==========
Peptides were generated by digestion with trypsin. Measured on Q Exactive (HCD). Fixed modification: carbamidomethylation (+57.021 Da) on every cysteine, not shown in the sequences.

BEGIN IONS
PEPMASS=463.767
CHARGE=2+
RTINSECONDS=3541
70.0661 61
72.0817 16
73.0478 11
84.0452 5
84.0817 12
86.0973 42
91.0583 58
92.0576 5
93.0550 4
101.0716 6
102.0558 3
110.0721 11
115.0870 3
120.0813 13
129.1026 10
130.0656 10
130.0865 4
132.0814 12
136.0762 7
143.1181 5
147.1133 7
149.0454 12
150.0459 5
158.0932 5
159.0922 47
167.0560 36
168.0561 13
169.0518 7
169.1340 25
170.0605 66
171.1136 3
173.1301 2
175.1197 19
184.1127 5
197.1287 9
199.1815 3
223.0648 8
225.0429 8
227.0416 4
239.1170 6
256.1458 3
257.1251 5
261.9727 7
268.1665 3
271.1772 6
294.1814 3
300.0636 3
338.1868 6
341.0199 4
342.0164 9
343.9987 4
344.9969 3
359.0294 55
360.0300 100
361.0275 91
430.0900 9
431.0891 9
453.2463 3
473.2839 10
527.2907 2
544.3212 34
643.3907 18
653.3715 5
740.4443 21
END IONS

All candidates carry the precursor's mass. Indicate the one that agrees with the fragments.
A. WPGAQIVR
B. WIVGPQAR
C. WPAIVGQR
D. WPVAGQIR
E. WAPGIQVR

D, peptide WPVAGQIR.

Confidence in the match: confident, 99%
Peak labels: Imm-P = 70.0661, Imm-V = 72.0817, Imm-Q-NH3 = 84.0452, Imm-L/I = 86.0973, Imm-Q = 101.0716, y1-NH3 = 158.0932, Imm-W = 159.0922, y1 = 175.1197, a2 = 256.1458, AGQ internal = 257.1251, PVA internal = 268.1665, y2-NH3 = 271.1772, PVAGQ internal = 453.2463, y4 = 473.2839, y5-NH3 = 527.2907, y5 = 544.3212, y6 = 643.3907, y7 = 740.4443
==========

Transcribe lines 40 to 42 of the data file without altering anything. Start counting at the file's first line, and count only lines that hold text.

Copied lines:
197.1287 9
199.1815 3
223.0648 8